The former Electoral Commission boss, Dr Afari-Gyan has said with many Ghanaians finding it difficult to get their Ghana Cards, making it the only form of identification for voter registration was against electoral inclusivity, fairness and justice.
“Ghanaian citizens don’t lose their citizenship if they are 18 years or older but do not have the Ghana Card. So, the moot question is: why make the Ghana Card the only means of identification for purposes of establishing eligibility to register to vote,” Dr Afari-Gyan queried.
The longest-serving chairperson of the EC in the history of the country was sharing his thoughts in a statement made available to Graphic Online exclusively on a new Constitutional Instrument (C.I.) on voter registration which has been laid before Parliament by the EC.
Read the full statement in the Monday, August 8, 2022 edition of the Daily Graphic.
The Executive Secretary of the National Identification Authority (NIA), Professor Kenneth Attafuah, disclosed to the media last month that his outfit had handed over 15.7 million Ghana Cards to Ghanaians, out of 16,969,034, who had registered.
For Dr Afari-Gyan, who served for 22 years between 1993 and 2015, the fact that the number of people with Ghana Cards included those below the voting age of 18, and juxtaposing that with the Ghana Statistical Service’s projection that people aged 18 years and above would hit 19.5 million in 2023, the potential for many people to be disenfranchised as a result of the use of the Ghana Card as the only source document for voter registration was high.
He advised the EC to take a careful look at its insistence on the Ghana Card because in spite of its crucial role in elections, the EC was not the decider of elections, but rather the electorate.
“The electorate are the kingmakers. So, a basic responsibility of any electoral commission is to facilitate the realisation of the people’s right to register as voters, and not to obstruct that right by demanding for registration purposes documents that are not easily accessible to the people,” he added.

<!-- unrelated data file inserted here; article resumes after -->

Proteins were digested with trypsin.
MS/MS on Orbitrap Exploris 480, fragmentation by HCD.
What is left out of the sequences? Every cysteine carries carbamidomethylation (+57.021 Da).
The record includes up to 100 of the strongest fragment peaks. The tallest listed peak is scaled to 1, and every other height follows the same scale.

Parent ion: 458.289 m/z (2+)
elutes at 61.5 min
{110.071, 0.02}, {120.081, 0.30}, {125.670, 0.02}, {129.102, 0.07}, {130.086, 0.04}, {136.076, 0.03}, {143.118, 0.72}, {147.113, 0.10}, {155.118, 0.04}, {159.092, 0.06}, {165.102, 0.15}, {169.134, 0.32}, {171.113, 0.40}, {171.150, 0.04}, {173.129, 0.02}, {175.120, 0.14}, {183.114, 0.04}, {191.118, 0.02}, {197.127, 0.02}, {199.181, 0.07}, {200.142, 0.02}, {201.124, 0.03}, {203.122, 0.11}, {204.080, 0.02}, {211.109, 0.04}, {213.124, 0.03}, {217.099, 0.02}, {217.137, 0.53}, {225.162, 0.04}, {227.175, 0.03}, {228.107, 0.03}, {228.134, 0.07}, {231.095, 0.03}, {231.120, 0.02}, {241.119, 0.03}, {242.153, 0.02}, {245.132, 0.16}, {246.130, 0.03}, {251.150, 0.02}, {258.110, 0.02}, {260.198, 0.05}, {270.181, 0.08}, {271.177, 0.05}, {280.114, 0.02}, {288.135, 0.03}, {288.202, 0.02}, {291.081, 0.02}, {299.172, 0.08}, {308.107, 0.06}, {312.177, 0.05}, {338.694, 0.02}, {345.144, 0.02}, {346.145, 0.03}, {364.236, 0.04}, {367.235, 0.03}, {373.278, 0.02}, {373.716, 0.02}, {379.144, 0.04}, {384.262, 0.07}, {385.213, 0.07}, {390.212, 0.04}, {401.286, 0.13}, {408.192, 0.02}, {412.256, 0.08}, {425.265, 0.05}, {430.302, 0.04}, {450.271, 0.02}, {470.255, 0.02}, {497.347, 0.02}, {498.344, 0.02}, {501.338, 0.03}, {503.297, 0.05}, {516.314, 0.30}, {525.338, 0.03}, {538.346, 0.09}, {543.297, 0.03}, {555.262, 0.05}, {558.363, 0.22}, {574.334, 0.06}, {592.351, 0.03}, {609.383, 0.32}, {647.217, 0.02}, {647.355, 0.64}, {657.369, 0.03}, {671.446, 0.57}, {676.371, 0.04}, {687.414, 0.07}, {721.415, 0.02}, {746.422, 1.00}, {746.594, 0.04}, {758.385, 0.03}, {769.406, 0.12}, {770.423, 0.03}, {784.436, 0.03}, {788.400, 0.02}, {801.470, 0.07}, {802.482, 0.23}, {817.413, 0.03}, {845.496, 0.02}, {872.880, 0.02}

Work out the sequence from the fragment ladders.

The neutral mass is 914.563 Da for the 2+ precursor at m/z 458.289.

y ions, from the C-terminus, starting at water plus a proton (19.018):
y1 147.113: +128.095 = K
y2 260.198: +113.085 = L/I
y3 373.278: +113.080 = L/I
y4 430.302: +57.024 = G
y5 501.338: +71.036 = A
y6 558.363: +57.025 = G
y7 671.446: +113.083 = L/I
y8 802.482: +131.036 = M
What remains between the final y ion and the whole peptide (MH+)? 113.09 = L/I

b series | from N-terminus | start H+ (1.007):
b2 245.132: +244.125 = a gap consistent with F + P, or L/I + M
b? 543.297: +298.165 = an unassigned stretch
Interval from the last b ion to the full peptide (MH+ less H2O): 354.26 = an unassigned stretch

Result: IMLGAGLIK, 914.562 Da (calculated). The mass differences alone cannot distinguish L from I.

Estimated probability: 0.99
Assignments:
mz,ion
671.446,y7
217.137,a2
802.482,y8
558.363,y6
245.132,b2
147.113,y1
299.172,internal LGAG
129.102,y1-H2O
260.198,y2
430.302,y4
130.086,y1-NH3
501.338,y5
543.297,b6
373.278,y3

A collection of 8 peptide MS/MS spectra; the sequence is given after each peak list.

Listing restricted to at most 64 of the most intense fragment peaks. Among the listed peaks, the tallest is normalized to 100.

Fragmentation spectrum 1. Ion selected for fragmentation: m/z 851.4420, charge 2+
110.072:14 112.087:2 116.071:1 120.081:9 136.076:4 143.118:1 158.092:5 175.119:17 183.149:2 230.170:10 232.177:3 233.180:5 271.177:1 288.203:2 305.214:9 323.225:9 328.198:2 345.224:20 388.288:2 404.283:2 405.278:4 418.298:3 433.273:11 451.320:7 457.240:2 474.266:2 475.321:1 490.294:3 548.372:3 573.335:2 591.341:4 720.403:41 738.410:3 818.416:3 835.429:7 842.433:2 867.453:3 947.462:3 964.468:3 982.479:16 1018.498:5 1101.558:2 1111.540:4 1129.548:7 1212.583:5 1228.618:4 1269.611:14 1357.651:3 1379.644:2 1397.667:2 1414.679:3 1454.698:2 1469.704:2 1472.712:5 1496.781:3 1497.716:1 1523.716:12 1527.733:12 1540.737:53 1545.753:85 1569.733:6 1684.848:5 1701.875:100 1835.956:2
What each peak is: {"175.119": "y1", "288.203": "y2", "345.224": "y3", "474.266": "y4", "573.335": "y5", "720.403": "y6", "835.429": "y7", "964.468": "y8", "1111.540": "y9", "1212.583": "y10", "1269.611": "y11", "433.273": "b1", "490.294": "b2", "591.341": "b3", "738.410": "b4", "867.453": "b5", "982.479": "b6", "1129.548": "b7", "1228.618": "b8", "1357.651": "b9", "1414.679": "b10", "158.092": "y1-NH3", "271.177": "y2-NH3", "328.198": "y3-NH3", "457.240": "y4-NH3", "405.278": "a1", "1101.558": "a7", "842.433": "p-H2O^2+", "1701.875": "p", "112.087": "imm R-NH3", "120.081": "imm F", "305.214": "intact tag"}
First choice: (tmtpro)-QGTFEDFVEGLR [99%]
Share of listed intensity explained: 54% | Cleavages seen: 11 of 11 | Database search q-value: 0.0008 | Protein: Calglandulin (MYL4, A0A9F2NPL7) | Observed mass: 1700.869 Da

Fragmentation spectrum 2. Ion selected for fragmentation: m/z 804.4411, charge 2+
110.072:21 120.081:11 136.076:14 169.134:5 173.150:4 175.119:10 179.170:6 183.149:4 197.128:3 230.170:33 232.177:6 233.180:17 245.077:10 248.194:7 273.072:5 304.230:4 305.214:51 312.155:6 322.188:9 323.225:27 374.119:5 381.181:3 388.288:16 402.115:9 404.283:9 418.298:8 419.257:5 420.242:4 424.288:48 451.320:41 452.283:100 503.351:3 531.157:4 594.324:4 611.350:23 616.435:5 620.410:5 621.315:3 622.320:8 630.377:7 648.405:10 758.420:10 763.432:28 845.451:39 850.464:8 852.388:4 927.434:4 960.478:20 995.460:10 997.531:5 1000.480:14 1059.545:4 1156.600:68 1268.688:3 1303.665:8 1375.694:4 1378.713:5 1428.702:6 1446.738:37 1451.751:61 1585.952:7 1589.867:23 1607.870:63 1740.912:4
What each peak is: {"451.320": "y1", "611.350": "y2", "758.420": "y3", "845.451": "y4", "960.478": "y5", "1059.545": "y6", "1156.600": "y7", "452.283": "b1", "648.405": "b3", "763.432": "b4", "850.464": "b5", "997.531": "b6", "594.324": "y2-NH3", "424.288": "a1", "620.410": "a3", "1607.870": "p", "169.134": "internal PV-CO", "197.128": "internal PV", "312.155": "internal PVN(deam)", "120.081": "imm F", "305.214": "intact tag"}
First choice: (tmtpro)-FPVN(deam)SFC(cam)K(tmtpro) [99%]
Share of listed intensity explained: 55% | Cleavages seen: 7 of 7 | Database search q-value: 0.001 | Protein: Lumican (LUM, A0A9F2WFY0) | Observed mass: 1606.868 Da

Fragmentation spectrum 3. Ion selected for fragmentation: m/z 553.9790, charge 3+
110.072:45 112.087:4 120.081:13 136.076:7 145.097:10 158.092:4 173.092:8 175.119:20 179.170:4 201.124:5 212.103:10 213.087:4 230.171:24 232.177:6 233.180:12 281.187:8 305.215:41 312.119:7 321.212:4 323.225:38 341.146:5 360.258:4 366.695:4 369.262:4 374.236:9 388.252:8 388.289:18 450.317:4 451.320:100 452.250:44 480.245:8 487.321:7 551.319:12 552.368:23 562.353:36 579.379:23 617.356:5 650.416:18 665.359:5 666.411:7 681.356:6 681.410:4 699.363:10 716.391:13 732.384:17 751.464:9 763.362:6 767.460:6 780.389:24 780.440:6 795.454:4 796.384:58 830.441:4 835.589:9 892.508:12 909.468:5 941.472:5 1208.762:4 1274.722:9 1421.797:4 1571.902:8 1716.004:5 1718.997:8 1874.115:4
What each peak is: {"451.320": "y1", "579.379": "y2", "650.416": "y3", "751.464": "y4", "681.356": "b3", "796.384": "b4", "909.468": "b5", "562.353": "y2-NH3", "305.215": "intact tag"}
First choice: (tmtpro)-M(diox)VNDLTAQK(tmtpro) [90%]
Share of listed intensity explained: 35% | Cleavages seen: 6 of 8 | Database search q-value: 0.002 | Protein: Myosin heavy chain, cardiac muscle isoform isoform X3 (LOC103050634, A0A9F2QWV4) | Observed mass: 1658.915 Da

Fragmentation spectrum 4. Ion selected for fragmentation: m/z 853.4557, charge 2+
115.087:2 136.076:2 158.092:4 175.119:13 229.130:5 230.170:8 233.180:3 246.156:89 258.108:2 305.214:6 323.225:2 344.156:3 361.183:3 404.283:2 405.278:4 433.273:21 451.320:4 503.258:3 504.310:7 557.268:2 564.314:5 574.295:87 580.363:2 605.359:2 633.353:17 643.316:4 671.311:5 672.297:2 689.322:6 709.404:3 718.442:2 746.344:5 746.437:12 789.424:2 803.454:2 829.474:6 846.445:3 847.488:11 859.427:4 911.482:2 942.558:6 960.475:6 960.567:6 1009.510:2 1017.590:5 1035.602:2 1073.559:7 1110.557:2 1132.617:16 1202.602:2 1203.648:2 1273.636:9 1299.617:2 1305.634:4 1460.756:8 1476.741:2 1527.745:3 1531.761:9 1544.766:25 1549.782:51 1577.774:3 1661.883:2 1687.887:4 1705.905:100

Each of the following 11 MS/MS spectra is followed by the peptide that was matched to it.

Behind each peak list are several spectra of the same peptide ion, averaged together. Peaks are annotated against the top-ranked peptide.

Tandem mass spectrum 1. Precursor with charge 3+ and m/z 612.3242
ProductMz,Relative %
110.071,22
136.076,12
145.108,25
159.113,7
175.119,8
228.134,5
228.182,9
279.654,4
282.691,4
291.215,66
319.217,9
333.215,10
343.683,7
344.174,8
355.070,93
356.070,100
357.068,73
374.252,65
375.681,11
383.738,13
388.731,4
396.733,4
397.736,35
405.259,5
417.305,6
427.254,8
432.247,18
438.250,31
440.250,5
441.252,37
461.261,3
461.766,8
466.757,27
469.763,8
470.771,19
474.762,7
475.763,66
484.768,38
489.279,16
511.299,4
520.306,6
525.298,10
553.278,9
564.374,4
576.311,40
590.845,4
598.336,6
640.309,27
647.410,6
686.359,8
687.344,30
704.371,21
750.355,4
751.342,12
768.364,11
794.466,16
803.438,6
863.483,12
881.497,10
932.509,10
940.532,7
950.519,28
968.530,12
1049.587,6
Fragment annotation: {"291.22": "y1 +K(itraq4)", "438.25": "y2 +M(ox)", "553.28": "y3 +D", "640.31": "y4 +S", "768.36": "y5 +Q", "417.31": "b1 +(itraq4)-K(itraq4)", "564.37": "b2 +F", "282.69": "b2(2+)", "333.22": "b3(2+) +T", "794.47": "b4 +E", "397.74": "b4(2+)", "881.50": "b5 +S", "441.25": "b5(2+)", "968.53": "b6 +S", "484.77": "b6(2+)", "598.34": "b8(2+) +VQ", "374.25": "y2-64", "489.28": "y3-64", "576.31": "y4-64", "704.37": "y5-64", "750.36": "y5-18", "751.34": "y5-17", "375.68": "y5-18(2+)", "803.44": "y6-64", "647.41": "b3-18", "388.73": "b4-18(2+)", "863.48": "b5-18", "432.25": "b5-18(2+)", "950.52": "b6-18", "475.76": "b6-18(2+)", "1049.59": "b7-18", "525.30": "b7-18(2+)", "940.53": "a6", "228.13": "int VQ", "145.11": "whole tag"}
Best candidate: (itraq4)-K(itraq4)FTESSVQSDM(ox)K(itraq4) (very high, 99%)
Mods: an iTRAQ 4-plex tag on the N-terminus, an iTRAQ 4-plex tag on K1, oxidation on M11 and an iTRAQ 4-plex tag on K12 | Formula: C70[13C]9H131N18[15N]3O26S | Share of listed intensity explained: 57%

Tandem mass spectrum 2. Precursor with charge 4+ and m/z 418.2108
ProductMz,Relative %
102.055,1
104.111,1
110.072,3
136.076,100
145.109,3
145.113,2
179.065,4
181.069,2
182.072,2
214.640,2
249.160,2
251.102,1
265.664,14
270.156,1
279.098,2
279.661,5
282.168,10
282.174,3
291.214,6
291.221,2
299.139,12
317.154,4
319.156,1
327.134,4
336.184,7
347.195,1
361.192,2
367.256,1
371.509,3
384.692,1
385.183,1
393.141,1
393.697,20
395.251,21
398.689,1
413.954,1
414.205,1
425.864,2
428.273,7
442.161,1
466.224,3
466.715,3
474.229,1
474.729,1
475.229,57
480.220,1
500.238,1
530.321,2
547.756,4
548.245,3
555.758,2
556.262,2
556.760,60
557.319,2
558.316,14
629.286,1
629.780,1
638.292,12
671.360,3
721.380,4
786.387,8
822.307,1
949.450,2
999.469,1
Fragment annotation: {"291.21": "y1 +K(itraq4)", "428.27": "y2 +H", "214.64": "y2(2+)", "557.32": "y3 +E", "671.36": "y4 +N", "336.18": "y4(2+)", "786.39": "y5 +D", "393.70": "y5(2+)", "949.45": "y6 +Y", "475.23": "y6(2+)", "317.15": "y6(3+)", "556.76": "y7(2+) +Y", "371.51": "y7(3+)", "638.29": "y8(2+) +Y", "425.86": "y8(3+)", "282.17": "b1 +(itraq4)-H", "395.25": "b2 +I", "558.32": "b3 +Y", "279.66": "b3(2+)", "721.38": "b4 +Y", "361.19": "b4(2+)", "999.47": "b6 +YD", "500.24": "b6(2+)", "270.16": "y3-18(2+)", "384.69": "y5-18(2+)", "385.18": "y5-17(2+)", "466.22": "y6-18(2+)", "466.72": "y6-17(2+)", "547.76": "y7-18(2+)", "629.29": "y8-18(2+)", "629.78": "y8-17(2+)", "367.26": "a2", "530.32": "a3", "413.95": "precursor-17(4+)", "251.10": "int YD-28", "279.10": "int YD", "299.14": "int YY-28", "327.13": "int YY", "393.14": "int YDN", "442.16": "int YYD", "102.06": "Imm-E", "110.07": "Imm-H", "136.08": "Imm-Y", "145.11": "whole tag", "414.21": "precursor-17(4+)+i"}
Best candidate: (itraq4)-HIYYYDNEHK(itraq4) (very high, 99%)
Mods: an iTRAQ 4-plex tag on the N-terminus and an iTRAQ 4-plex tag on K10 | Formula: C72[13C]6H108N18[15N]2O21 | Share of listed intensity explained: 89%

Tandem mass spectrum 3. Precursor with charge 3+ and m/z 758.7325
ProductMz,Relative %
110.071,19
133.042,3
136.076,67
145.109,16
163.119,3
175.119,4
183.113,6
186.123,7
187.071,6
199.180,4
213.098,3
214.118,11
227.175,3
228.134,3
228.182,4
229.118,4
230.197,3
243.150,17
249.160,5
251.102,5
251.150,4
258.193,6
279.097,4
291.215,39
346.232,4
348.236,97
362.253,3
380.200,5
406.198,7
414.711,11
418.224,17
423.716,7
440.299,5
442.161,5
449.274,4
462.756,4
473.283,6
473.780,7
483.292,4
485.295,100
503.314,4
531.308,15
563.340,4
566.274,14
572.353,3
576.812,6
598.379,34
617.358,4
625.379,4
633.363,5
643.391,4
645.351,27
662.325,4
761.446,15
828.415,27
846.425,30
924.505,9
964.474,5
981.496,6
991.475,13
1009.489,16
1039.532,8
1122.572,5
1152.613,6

Last month, the EC placed before Parliament a draft C.I titled: Public Elections (Registration of Voters) Regulations, 2021, which is expected to regulate continuous voter registration.
Per the new C.I, which would become law after 21 sitting days of Parliament, the EC is seeking to make the Ghana Card the sole form of identification for eligible voters who want to get unto the electoral roll.
The C.I has been referred to the Subsidiary Legislation Committee of Parliament. By convention, the committee is chaired by a member of the Minority group.
Orders, rules or regulations made pursuant to provisions of the Constitution or an Act of Parliament must be laid before Parliament for 21 sitting days before they come into force.
Any such subsidiary legislations so laid are referred to the committee to determine whether it is in accordance with the general objectives of the constitution or the Act pursuant to which it is being made.
It also determines whether the legislation contains any matter, which in the opinion of the committee should be dealt with in an Act of Parliament; directly or indirectly bars the jurisdiction of the courts; gives retrospective effect to any provision contrary to provisions of the Constitution or an existing Act; involves expenditure from the Consolidated Fund or has a form or structure which calls for further elucidation, among other things.
Even before the EC had laid the new C.I before Parliament, the opposition National Democratic Congress (NDC) accused the EC of planning to compile a new voters register for the 2024 general election, with the Ghana Card as the only source document.
The Minority Leader in Parliament, Haruna Iddrisu, said any move by the EC to compile a new voters register with the Ghana Card solely as the mode of identification would not bode well for the country, especially when the EC had already expended huge sums of money to compile a new register which was used for the 2020 general election.
The EC debunked the assertion by the NDC and said the new C.I was only meant to regulate continuous registration, with the Ghana Card as the source document.
“We are not compiling a new voters register. The one we compiled in 2020 is a credible one, a very good register so we are not dispensing it,” the Director of Electoral Services of the EC, Dr Serebour Quaicoe, told the media.
Meanwhile, in Parliament, the new C.I laid by the EC caused heated debates, with the Minority calling for the EC to come and explain the rationale for the use of the Ghana Card as the only source document.
At Parliament’s sitting on July 21, this year, the First Deputy Minority Chief Whip, Ibrahim Ahmed, said it was necessary for the EC to brief the House on the new C.I. to erase any “controversial issue of mistrust.”
For his part, the Majority Leader, Osei Kyei-Mensah-Bonsu, rejected the call by the Minority, describing it as premature, adding that the next general election was not yet due.
Another concern raised by Dr Afari-Gyan on the new C.I bothered on the registration centres and registration supervisors for the voter registration exercise.
Per the new C.I, the E.C envisages to conduct the exercise from its district offices, with the district registration supervisor and the registration centre supervisor reporting to the regional officer.
To Dr Afari-Gyan, with the proposed arrangement, it meant fewer registration centres as compared to the number of polling stations, a situation he fears could be problematic with regard to the polling centres that will be assigned to the registered voters, and how the voters will know their assigned polling stations.